Wednesday, 18 December 2013

Used Japanese Golf GTi review

Volkswagen Golf GTi review

The development team for the Volkswagen Golf GTI arguably has a more herculean task in producing the next generation of the iconic hot hatch in comparison with the team in charge of pumping out the next Golf R.

While the Golf R just keeps getting more powerful, now in the guise of a brutish 300hp monster, the weight of expectations from the car-adoring public over the iconic GTI is heaps more as it has the delicate task of balancing a docile daily ride with the corner-carving abilities to be expected of it without each of those two aspects ever overwhelming the other.

With so much resting on the GTI’s shoulders, the team had their work cut out for them. Just before we had some time with the car, we got a look at the specification sheet and things appeared very promising. However, we could not set it in stone until we actually put it through its paces.

For the first time ever, the Golf GTI now comes with two levels of engine output. The regular Advanced variant comes with 217hp while the Performance edition gets an additional 10 ponies as well as larger front brakes and an advanced electronic-differential that tweaks the XDS e-diff.

Unfortunately, the Performance version is not available in Malaysia yet.

Motivation still comes from the EA888 engine found in its predecessor, but a host of improvements from continuous development sees it making 217hp and a whopping 350Nm of torque, up by 9hp and 70Nm respectively. It achieves this by incorporating variable lift together with direct as well as port injection for a more efficient combustion process.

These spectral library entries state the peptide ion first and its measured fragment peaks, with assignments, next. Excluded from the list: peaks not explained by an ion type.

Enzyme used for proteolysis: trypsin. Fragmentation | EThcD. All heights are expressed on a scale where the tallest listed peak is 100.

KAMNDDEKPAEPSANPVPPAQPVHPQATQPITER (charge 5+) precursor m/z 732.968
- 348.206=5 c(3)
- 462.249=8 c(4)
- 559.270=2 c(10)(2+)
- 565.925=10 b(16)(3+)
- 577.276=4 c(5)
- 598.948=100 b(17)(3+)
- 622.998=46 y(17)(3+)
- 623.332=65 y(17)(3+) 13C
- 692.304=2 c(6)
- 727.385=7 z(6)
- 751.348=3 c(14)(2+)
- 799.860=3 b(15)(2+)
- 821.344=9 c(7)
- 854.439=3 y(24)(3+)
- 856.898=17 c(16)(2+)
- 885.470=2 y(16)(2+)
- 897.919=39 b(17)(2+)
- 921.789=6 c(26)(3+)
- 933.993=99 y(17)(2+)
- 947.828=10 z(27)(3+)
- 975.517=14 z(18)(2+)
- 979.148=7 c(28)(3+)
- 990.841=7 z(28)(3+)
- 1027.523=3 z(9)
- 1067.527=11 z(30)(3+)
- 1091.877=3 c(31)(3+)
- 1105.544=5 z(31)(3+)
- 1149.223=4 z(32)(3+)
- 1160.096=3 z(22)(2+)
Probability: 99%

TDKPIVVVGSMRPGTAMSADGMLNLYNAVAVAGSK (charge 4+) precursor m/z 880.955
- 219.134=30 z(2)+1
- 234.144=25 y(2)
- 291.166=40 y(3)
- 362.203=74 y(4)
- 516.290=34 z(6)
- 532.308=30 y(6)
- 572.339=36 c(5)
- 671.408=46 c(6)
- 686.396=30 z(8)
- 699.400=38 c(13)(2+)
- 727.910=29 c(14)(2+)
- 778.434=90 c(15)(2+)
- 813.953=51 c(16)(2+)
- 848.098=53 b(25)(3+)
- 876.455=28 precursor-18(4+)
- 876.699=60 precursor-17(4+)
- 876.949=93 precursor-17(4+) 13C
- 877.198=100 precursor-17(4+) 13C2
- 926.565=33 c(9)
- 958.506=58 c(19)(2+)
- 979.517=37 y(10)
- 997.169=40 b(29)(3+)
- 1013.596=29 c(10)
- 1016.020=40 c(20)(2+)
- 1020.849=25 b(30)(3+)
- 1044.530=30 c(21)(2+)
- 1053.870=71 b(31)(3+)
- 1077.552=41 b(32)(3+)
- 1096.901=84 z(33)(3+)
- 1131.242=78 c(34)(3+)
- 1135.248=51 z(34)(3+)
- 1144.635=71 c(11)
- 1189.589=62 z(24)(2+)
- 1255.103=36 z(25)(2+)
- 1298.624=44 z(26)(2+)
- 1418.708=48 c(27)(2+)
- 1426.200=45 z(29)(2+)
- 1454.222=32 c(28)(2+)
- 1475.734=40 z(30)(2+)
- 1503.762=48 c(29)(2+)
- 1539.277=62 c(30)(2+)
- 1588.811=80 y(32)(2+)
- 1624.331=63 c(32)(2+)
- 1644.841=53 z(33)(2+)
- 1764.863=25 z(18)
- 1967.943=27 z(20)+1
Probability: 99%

The GTI kick started the hot hatch movement back in 1975, providing the daily drivability, convenience and practicality of a hatch that could still light up the front wheels and slice its way through the twisties. The key in that equation was balance, something that its peers seem to have lost their grasp on right now.

While we absolutely adore the likes of the Renault Megane RS and the Ford Focus ST, they just lack that last 10 per cent of balancing daily drivability and performance like the GTI. Furthermore, the GTI does it with such subtlety and class, the way only a GTI ever could.

This time around, we think the Mk7 GTI actually looks a pinch less menacing from the outside on first glance. It is only once you have gone over it with a fine-tooth comb that you pick up details such as the fog lamps on the front bumper that is split by three slats and the 18-inch Austin alloy wheels. At the rear, the twin tailpipes and more aggressive bumper are a giveaway, as is the GTI badging. On a negative note, the GTI offered in Malaysia makes do without LED taillights.

The restrained theme continues inside with what appears to be a regular Golf interior with the additions of a few extras. GTI diehards will be pleased to know that the classic Tartan fabric seats are still standard, but can be upgraded to leather with the optional Tech Pack that we will dig deeper into later.